Video editing hardware company Atomos has won the attention of high-profile institutional investors including Perennial Value Management and Ellerston Capital, despite being valued at under $160 million.
The business, which was founded in 2010 by former Blackmagic Designs head of global business development Jeromy Young, creates affordable high-definition display screens designed to be attached to a variety of cameras and used to view and record high-quality footage on-the-go in formats suitable for Apple’s popular editing suites.
In the last six months the company has added 70 per cent to its share price, climbing from 72¢ to $1.22.
In July it completed a placement, raising $7.5 million, and an escrow sell-down of $27 million, which resulted in 10 new institutions joining its register.
QVG Capital portfolio manager Chris Prunty said the fund bought in recently after meeting Mr Young and buying into his vision.
“Management quality is really important to us and through experience we have come to learn that energy levels, especially for earlier-stage companies, is really important because you can attract talented employees and customers to you if you have a high-energy personality.”
Since listing in December 2018, Atomos has doubled its product range to 14 screens, with options for all of its target markets from professional filmmakers to social media enthusiasts and entertainment content creators.
Its latest products, the Neon range, can capture film in either 4K or 8K definition.
In May the company upgraded its full-year guidance to revenue in excess of $50 million, up from $35.6 million in 2018 and ahead of its prospectus forecast of $42.2 million.
Wilson Asset Management portfolio manager Tobias Yao said the fund had owned the stock for a few months and had bought in with the belief that there would be continued growth in the number of video content creators globally.
“Customers can shoot and record high-resolution videos using different brands of cameras without spending an exorbitant amount on the hardware. This is why the products are resonating with the customers,” he said.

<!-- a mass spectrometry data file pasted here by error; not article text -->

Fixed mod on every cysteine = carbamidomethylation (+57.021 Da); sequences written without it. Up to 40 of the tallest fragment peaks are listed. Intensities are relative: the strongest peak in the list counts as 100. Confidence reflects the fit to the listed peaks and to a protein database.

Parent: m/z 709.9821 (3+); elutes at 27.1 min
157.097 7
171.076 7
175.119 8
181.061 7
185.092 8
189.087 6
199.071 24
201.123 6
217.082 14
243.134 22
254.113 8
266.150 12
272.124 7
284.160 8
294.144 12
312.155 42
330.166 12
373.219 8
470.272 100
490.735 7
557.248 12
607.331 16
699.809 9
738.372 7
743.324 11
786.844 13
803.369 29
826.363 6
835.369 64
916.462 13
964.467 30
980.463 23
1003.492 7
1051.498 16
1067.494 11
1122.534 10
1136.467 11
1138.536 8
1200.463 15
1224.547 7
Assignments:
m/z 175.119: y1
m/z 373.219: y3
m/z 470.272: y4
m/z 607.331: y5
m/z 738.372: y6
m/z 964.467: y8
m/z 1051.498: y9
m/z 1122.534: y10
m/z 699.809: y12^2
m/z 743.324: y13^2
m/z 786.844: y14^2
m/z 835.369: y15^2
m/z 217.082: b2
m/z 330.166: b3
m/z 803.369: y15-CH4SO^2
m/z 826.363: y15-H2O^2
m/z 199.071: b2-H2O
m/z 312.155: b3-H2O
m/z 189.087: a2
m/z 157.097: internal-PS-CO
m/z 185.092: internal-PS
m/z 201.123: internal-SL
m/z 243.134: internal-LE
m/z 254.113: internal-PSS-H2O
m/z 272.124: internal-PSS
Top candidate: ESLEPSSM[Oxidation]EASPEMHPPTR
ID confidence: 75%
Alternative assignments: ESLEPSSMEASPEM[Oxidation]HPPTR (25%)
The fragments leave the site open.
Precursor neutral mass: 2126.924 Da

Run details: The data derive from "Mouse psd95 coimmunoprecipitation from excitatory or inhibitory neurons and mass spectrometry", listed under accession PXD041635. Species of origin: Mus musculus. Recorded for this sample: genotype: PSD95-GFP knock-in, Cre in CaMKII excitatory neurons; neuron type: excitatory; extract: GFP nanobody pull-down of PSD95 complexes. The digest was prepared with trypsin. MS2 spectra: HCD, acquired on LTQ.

“The popularity of social media is one seismic shift that’s driving the growth in video content.
“We really like founder-led businesses because you have that entrepreneurial spirit and it’s amazing what he has achieved thus far.”
Mr Young started his career in audio and visual equipment with Canopus Corporation in Japan during the dotcom boom and got to know executives at all the major camera companies including Sony, Canon, and Panasonic. Having maintained these relationships, Mr Young has been able to ensure his devices are integrated with the products of all major camera brands.
But, it’s the intellectual property behind the business which gave Mr Prunty the confidence to invest.
“Initially our reservation with Atomos was that it could have been just another hardware provider and if so it would have been a business that could easily be commoditised or copied, with no runway for growth and low barriers to entry,” he said.
“But through research we understood that there is significant IP behind the company and while they face some of the same challenges, like the need for continual reinvention, the ability to copy what they do is limited and that gives them time to continue to innovate and release new products.”
Atomos has developed its own custom silicon chips and it has complete ownership over its manufacturing process, which Mr Young said lets the company innovate and bring new products to market more quickly.
It has also developed a controller which can turn pixels off or on.
“A turnaround job for us is three months or less because we can go and do everything ourselves,” Mr Young said.
The entrepreneur also has ambitions to develop software products, developing automation tools to speed up the video editing process.
“I want to keep growing in double digits and opening in new markets,” he said.
“Video storytelling is booming in social, pro video and entertainments spaces and we don’t have to get a lot right from here to maintain the growth.”